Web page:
Writing System Edit

The majority of inscriptions are found in a homegrown Phoenician script; this writing system was henceforth borrowed by the Hebrew, Arameans, and the Greeks. From Greece this alphabet has given rise to the Latin, Etruscan, Venetic, Oscan, Umbrian, Gothic, and many other scripts.

But this original form is consonantal; that is, it does not usually display vowels, and when it does, it is only with difficulty and imperfection. The writing is first attested c. 1800 B.C. as graffiti in Egypt, and in the 17th century in Palestine; the system was thus probably invented before the end of the third millennium.

Originally, the alphabet was pictographic and acrophonic. That is, each letter was a picture of an object whose first sound was to be represented. b was represented by a house, the word for which was *bayt (it begins with a /b/ sound). The alphabet evolved through the second millennium such that the pictographic forms became stylized and simplified, and the direction of the writing changed from any one of vertical, horizontal, dextrograde, or sinistograde to completely sinistograde by 1000 B.C.

The alphabet consisted of 22 letters. See here for an overview.

Although the script only represented consonants, it had the limited capacity to convey vowels in certain circumstances. These are referred to the "mater lectionis," or "mother of reading." 'aleph was initially used to represent a word-final vowel of unknown quality; yodh was used specifically for a word-final /i:/. In late Phoenician, in the 2nd century B.C., 'aleph was used for o and e vowels, `ayin for a vowels, waw for u vowels, and yodh for i vowels.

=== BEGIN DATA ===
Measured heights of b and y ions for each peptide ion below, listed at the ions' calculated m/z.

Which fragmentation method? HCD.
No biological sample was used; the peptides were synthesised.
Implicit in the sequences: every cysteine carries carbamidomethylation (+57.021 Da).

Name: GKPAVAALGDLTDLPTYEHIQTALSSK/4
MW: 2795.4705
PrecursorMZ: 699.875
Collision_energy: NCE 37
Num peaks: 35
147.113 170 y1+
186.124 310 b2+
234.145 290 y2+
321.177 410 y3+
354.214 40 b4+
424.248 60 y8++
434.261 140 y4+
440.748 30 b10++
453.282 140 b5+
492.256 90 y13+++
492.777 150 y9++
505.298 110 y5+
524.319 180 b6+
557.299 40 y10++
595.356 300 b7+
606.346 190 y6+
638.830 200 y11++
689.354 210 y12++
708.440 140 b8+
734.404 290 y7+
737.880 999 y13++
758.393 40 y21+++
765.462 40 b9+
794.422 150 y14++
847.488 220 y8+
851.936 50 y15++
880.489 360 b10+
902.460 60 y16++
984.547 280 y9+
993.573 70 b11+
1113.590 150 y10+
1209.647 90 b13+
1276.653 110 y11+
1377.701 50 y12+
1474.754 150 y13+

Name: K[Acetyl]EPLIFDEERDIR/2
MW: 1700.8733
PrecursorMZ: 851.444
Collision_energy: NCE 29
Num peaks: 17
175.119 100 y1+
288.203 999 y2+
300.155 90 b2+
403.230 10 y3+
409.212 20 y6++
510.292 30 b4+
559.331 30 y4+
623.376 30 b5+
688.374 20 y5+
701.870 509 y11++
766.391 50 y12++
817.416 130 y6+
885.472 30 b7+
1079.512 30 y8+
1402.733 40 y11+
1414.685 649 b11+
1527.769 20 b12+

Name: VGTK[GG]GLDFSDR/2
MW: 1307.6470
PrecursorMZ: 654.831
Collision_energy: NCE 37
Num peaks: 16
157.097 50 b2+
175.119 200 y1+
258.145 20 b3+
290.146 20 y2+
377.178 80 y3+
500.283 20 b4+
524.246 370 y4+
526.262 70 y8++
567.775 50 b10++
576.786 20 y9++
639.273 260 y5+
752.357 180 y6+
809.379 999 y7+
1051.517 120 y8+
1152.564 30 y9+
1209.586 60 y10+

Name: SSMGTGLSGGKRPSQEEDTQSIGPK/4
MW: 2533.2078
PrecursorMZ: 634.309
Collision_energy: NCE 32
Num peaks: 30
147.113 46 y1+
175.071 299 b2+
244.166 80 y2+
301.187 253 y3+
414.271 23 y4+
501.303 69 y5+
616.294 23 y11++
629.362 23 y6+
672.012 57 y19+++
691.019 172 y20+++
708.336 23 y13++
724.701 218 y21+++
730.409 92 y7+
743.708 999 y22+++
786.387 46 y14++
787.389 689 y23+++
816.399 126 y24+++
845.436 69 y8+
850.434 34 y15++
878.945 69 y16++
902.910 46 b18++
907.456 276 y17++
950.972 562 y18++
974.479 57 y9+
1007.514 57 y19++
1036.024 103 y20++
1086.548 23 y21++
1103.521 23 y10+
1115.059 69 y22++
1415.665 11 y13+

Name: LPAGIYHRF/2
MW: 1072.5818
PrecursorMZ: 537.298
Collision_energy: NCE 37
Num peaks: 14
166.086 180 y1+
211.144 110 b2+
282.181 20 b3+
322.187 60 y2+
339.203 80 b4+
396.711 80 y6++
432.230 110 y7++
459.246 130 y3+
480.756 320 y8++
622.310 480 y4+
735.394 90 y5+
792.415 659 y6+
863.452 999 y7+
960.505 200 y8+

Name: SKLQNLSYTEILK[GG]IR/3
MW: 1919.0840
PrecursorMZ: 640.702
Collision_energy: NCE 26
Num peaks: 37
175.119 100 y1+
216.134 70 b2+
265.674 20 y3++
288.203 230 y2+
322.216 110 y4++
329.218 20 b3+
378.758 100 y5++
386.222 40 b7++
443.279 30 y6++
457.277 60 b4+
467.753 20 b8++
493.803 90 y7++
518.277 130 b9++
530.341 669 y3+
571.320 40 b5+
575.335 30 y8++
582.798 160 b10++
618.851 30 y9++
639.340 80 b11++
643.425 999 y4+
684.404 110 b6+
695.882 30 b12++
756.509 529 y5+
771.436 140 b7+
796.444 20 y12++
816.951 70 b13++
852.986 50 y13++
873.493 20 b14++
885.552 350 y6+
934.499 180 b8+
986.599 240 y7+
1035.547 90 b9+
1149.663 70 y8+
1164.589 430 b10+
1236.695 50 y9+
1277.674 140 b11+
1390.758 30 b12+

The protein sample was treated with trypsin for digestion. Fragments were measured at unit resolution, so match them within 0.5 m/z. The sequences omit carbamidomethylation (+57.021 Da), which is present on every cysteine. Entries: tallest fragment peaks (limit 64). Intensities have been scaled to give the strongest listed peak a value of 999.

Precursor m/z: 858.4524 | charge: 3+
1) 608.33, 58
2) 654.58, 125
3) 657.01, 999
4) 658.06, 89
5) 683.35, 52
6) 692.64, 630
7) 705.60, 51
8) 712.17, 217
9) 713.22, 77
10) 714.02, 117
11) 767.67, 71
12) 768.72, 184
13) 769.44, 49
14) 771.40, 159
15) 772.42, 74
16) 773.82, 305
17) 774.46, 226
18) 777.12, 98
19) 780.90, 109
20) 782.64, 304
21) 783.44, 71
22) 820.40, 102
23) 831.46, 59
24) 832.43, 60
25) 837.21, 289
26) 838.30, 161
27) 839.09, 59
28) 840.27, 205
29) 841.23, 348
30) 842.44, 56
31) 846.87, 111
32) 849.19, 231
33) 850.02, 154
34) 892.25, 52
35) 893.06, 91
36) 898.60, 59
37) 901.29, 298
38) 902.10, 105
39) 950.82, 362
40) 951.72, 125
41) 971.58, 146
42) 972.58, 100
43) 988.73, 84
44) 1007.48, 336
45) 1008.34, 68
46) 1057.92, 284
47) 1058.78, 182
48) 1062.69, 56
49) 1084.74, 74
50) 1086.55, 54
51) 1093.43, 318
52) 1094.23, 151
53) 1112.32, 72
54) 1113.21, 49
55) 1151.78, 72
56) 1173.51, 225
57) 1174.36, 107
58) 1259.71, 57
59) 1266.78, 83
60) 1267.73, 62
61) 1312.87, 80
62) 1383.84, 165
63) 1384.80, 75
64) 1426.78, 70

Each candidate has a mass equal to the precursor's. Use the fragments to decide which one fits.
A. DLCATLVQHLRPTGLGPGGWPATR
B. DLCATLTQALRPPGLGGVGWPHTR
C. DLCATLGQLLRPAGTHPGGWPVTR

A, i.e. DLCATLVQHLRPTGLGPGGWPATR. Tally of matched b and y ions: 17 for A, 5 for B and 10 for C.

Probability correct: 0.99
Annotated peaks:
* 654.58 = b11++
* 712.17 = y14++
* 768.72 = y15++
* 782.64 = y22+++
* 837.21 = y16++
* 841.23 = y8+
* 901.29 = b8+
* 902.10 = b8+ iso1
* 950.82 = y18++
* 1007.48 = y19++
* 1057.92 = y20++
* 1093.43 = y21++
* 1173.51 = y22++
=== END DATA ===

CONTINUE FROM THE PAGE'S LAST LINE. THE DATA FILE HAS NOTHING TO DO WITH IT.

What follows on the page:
The sea-faring, mercantile nature of the Phoenicians lead to the spread of their alphabet. By 800 B.C., the Greeks had produced their own derivation, but the process of transmission and adaption had probably been going on for many centuries prior.

In the west, the Punic language produced its own variation on the script of their homeland. The writing became even more linear and stylized and somewhat like cursive.

While most inscriptions were in this Phoenician alphabet, the language is also attested from Egyptian, Akkadian, Latin, and Greek transliterations. Many of the words are simply names, but the information still gives more clarity to the nature of the Phoenician vowels. Egyptian and Akkadian transcriptions are of use for the earlier stages of the language. However, the Latin and Greek representations of Phoenician words are of the greatest utility: many Greek and Latin inscriptions have a number of Phoenician names, and Plautus' play Poenulus has a short section of Phoenician speech, although it is somewhat garbled.

ReferencesEdit

  • CEWAL
  • Harris, Zellig S. A Grammar of the Phoenician Language. New Haven: American Oriental Society, 1936.

External linksEdit